Updated on 05.04.11

Financial Media, Press Releases, Hype, and Your Money

Trent Hamm

When I first started writing The Simple Dollar, I was a big proponent of financial publications like Money Magazine, Kiplinger’s, SmartMoney, and so on. I read them. I referenced them in posts. I even suggested that people subscribe to them.

For a long time, though, I’ve scarcely mentioned them. What happened?

First of all, the articles on basic personal finance in those publications are solid. They do provide good advice on budgeting, frugality, and other such topics, though many of those articles are matched by good blog posts out there.

Where these publications run into trouble with me is when they start talking about specific investments.

Let me explain what I mean.

As The Simple Dollar has become more popular, I’ve been the recipient of more and more PR releases related to the finance industry. Every day, my inbox is filled with people wanting to tell me about their financial product that will solve everyone’s problems, their mutual fund that’s on a “stunning” run of success, and so on. They’re press releases, filled with the best possible picture of a particular item. I understand that.

What’s disturbing is that I sometimes see the same exact talking points in other publications. I can take the key words out of some of these press releases, Google for them, and find many sites that have the information from that press release posted as a story. Sometimes, it’s reworded a bit. At other times, it’s just a verbatim copy of the press release.

This isn’t just online, either. More than once, I’ve seen major publications do this exact thing. I’ll see a press release and then, a few months later, I’ll see that mutual fund or that financial product promoted in the text of a major publication.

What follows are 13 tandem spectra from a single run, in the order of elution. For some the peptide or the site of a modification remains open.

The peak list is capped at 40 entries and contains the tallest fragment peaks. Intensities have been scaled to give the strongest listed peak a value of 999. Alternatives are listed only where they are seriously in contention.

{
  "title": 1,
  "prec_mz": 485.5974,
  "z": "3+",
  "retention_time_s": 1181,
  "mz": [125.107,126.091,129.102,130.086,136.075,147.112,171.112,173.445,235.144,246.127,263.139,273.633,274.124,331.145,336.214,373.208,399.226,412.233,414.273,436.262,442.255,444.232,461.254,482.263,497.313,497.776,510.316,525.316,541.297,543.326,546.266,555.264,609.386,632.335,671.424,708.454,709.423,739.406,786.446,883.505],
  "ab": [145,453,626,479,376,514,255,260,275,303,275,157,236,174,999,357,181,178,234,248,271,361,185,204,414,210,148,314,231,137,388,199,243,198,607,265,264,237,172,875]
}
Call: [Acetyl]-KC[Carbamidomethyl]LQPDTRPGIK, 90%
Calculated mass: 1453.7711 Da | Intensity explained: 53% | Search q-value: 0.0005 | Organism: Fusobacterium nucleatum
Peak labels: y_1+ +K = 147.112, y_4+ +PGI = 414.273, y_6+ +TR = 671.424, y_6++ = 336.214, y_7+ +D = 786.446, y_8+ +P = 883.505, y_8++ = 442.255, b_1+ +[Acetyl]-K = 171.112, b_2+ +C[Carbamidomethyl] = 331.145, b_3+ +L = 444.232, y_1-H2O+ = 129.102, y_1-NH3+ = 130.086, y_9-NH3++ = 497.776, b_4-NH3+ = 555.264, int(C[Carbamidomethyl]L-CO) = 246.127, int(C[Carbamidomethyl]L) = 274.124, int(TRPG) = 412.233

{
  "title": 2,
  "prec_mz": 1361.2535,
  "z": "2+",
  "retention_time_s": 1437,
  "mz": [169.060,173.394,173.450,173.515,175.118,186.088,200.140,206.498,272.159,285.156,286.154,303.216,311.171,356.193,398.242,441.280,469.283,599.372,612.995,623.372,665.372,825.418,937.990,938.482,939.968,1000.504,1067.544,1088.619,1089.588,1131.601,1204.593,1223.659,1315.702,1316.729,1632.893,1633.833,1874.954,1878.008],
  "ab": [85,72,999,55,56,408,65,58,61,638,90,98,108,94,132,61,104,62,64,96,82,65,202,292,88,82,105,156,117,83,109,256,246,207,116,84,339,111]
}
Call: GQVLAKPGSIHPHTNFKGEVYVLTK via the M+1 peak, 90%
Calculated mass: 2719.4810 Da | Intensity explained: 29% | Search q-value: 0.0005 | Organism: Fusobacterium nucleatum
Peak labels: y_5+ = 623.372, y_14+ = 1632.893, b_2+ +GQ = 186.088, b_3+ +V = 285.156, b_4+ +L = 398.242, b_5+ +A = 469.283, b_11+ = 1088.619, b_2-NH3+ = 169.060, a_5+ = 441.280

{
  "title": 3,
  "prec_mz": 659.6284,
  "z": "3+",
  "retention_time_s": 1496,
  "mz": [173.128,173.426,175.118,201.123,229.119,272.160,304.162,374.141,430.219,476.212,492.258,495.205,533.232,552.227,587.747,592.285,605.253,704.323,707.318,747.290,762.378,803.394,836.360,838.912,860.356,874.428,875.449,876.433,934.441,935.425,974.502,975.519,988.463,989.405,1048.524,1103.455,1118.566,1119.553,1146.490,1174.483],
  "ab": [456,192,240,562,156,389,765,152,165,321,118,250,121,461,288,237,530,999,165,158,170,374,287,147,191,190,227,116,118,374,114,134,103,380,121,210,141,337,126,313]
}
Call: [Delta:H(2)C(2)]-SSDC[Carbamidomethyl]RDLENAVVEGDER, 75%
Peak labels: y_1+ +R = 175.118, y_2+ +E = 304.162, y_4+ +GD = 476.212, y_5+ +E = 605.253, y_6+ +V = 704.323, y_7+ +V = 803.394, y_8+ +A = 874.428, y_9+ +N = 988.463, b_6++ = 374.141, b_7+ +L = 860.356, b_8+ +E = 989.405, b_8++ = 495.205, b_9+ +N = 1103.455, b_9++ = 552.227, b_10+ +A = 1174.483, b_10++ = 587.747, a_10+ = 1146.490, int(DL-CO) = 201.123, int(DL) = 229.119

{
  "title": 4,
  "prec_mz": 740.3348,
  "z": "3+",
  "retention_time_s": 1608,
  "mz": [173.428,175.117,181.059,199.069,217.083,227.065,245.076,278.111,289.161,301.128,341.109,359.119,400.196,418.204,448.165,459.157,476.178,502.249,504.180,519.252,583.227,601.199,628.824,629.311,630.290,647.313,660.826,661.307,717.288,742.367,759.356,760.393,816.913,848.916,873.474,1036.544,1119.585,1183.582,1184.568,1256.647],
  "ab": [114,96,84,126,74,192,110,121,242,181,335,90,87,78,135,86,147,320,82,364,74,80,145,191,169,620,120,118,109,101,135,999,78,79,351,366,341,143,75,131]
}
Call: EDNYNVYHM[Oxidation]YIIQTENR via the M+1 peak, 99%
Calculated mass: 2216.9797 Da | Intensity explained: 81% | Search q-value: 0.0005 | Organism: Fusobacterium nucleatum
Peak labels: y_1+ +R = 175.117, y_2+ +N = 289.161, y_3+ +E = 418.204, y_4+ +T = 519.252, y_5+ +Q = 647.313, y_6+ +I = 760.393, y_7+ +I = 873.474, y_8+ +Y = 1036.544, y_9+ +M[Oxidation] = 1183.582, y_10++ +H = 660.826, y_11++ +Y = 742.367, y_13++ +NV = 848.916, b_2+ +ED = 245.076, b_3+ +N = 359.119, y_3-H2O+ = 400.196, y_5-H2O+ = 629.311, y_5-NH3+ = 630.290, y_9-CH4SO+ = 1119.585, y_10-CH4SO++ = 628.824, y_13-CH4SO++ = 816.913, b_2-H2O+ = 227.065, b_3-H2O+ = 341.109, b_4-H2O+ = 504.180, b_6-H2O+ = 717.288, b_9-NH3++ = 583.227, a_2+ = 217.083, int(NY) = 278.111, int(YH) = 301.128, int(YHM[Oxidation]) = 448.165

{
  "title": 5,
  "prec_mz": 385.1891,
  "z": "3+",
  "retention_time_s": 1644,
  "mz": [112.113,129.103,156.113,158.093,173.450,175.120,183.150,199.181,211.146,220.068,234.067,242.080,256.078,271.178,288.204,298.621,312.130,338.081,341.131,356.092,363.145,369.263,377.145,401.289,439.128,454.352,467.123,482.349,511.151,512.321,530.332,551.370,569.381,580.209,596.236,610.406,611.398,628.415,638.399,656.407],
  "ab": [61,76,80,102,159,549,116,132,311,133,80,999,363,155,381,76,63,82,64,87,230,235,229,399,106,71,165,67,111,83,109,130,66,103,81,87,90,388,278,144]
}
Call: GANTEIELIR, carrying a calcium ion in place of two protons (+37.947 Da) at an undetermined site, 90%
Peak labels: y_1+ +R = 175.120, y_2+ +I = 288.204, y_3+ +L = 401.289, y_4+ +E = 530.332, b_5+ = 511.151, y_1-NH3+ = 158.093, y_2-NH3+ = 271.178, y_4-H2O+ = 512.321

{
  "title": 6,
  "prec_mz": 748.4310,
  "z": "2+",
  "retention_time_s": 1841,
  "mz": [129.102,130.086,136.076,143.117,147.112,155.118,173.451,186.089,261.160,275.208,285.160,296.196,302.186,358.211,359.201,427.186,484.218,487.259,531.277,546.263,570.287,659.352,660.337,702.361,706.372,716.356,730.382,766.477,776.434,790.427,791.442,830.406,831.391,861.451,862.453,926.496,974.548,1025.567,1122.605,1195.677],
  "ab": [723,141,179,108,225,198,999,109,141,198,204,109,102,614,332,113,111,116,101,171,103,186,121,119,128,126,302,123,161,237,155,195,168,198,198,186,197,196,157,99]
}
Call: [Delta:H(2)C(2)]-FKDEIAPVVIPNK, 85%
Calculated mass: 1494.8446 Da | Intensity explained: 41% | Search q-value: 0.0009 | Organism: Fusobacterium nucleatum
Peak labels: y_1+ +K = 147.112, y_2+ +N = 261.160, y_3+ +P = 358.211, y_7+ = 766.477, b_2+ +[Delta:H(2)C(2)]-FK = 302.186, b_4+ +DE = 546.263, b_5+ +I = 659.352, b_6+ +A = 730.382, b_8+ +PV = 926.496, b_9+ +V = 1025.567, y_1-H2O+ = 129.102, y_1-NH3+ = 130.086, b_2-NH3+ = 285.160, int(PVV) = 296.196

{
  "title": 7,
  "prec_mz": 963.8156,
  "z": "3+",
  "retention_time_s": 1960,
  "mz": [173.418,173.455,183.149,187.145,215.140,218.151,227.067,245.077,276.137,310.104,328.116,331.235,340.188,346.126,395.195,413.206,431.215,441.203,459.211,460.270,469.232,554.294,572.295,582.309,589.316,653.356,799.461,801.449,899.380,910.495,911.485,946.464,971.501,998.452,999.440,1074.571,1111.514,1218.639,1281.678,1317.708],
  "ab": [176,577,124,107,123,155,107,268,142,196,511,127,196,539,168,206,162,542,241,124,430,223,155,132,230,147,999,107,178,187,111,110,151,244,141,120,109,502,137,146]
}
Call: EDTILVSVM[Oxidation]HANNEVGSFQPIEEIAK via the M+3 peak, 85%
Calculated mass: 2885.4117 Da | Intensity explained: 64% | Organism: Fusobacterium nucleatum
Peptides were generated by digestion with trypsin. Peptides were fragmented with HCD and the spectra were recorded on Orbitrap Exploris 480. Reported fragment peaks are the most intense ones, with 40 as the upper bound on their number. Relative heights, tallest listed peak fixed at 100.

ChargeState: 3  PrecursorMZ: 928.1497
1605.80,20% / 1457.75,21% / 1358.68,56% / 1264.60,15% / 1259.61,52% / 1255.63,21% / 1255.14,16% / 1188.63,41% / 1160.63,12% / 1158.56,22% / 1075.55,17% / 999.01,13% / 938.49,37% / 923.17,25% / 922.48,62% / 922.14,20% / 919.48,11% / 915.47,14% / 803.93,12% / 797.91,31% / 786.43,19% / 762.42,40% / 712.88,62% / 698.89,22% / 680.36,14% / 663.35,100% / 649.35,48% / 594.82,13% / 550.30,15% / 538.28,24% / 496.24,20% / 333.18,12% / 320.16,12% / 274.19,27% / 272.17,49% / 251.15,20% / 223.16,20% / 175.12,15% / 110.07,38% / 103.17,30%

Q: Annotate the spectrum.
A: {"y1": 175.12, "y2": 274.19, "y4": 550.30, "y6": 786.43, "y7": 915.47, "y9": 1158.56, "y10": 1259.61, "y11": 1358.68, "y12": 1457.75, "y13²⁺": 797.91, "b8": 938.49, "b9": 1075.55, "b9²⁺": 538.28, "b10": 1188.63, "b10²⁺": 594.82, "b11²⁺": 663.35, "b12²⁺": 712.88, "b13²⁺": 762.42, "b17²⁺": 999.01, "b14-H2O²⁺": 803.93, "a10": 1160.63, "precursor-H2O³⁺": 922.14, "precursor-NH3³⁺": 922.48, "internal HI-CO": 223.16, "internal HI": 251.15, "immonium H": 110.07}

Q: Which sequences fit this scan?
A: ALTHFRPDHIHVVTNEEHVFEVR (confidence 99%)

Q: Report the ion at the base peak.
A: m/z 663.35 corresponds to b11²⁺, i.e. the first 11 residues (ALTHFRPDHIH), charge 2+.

Am I accusing these publications of being unethical? No, not really. I’m accusing them of being overworked, like many publications are. When you have a bunch of pages to fill and a limited amount of time to do so, it’s very easy to just re-fit some content from a press release into the body of a story. “I need a few paragraphs about a mutual fund and I have thirty minutes to do it. Let’s see what’s in the PR file…”

What have I learned from this?

I tend to trust the media less and less. Every time I see a positive article in the press, I now wonder how much of it was taken straight from a press release paid for by the person the article was written about.

I tend to trust individual people much more now than I trust publications. If a specific writer has a good track record, I’ll follow that writer to whatever medium they use. If a writer is just mailing it in with reshaped press releases, I just avoid that writer. The publication itself, whether it’s a personal blog or a major publication, just doesn’t matter to me that much, at least not compared to the value I place on the specific writer.

I do my own research whenever possible. Sure, someone might list a bunch of great index funds to invest in. I still won’t put a dime in them until I do my own research on those funds with real numbers. The same goes with things as mundane as frugality tips. Does this really work? I’ll try to run the numbers first before diving into any tip.

In the end, it is always best to find out information for yourself as best you can. The ability to research and track down information is a valuable one, and the better you are at it, the better your chances of making great choices for yourself and your family.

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  1. Tyson says:

    I subscribe to a few personal finance magazines, take a few people’s advice to heart as they have proved to me that their advice is worthy and I also give advice when I can (or asked too), but you are right…seek the information yourself. I like the publications, other people and publications, but take those offerings, do some of your own research, and make an informed decision that best fits your and your family. Perhaps you will come up with something even better than ‘an expert’. Great post! Tyson